A police department in the area will be receiving an award from PETA after two officers rescued a deer that found itself caught in a makeshift hammock.
A Compassionate Police Department Award is on its way from PETA to the Yonkers Police Department after officers Matthew Donaldson and David MacDonald rescued the buck, whose antlers were caught in a makeshift hammock outside a home on Arthur Place on Monday morning.
The two were able to tranquilize the animal and free him from his confinement behind an Arthur Place home.
On a video released by the department, the officers can be seen assisting the deer, who was thrashing about after he found himself in the precarious situation. Once freed, the deer took off into the brush behind the home without further incident.
"These police officers had the compassion, patience, and resources necessary to rescue a buck from a terrifying and potentially deadly predicament," PETA Vice President Colleen O’Brien said in a statement. "PETA encourages people everywhere to follow their lead and always come to the aid of animals in need—or call someone who can.
“PETA—whose motto reads, in part, that ‘animals are not ours to abuse in any way’ —encourages homeowners to help keep yards safe for animals by enclosing them with sturdy fencing, removing potentially poisonous plants or other materials, and covering any open manholes or pipes”
In response, PETA offered a list of tips for homeowners if they find an animal trapped on their property:
- If a bird is trapped inside your house, turn off all indoor lights, close all curtains, blinds, or shutters, and open an outside door. The bird should fly toward the light outside. If the bird does not exit, wait until dark, then open a door and put a light outside it. Turn out all house lights—the bird should fly out toward the light. Be patient! This usually works.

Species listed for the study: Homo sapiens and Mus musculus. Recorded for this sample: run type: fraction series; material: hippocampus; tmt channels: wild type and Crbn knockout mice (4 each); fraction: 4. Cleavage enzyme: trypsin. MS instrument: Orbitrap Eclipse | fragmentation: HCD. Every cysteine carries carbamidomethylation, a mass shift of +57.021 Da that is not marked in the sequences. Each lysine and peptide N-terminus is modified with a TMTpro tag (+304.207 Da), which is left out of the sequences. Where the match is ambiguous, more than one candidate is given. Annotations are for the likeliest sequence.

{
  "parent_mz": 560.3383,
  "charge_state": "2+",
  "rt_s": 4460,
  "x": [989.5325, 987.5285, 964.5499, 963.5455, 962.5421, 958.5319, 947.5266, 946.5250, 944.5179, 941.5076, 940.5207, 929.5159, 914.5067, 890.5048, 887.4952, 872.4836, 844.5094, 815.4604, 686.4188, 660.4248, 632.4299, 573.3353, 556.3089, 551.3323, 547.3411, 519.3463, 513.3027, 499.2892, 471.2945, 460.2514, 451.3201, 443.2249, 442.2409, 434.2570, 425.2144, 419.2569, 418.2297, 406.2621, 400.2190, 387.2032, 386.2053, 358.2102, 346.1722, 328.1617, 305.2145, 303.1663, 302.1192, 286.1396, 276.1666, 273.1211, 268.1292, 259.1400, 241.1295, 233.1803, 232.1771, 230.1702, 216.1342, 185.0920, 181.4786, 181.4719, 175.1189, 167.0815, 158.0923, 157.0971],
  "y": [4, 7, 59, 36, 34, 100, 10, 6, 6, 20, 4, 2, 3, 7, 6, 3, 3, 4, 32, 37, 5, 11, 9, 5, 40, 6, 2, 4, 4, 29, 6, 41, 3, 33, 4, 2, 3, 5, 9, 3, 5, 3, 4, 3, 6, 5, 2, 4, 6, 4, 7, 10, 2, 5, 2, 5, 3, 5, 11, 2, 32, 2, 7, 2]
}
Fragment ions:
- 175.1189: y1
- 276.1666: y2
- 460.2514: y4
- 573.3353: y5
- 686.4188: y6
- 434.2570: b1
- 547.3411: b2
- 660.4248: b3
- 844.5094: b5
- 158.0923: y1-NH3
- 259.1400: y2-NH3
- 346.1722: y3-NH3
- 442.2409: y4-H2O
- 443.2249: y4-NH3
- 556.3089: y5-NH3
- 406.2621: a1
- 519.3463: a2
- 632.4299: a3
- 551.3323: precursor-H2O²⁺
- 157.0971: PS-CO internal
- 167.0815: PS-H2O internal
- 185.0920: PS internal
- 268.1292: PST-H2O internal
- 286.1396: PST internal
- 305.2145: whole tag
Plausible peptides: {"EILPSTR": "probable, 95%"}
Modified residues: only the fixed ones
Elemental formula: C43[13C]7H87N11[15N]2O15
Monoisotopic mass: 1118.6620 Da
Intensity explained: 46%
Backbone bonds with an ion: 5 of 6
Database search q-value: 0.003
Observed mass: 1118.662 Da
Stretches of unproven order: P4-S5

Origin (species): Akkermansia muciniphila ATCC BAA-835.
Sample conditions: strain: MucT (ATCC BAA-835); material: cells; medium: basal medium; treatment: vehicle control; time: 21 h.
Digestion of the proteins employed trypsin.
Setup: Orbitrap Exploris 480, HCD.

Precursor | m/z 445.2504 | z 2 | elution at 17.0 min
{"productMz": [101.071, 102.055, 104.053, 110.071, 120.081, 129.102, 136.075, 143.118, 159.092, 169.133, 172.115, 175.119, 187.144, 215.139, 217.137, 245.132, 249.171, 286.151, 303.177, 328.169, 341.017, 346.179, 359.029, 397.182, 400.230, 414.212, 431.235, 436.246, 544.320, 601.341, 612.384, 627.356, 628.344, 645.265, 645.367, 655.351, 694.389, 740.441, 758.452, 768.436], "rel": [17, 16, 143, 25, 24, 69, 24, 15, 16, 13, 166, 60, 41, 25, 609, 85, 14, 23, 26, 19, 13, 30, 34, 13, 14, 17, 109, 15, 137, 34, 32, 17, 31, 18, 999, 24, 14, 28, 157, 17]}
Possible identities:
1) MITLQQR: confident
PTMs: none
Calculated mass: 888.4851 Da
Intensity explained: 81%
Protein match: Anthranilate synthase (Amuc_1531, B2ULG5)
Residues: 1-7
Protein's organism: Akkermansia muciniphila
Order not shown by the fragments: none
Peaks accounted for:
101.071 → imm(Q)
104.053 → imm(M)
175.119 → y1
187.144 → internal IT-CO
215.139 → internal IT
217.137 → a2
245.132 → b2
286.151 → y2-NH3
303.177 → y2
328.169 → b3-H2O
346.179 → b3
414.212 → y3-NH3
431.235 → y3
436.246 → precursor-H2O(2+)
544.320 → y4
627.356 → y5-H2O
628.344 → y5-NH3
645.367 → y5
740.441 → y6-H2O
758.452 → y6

- Cap your chimney. When birds sit on top of a chimney for warmth, they can inhale toxic fumes, which can cause them to fall in and die.
- Deny mice and rats access to food in your home. This is the best way to discourage them from taking up residence. Seal holes and cracks that are larger than 1/4-inch wide, and store all food in airtight, rodent-proof containers. If you think you have a little visitor, immediately place peppermint oil–soaked cotton balls and rags throughout infested areas. (This cheap, simple way to repel rodents is quite effective!) If you must trap an occasional rodent, use a cruelty-free live trap that is made for this purpose. If the trap is plastic, make sure that it has air holes and check it frequently—at least every hour.
- Keep all garbage in tightly sealed, chew-proof containers.
- Rinse out tin cans, put the tops inside so that they can’t slice a tongue, and crush the open end of the cans as flat as possible.
- Recycle paper, metal, and glass whenever possible.
- Cut open empty cardboard and plastic containers so that squirrels and other small animals can’t get their faces or heads trapped in them.
- Drop pop-tops into empty aluminum cans so that they cannot cut an animal’s mouth or throat.
- Cut apart all sections of plastic six-pack rings, including the inner diamonds.
- Choose paper bags at the grocery store, or better yet, take your own reusable canvas bags, which help prevent wildlife habitats from being destroyed.
- Never target shoot over water, and pick up all spent shells on land.
- Clean bird feeders and baths daily or do not use them at all.
- Place stickers on windows to prevent birds from flying into them.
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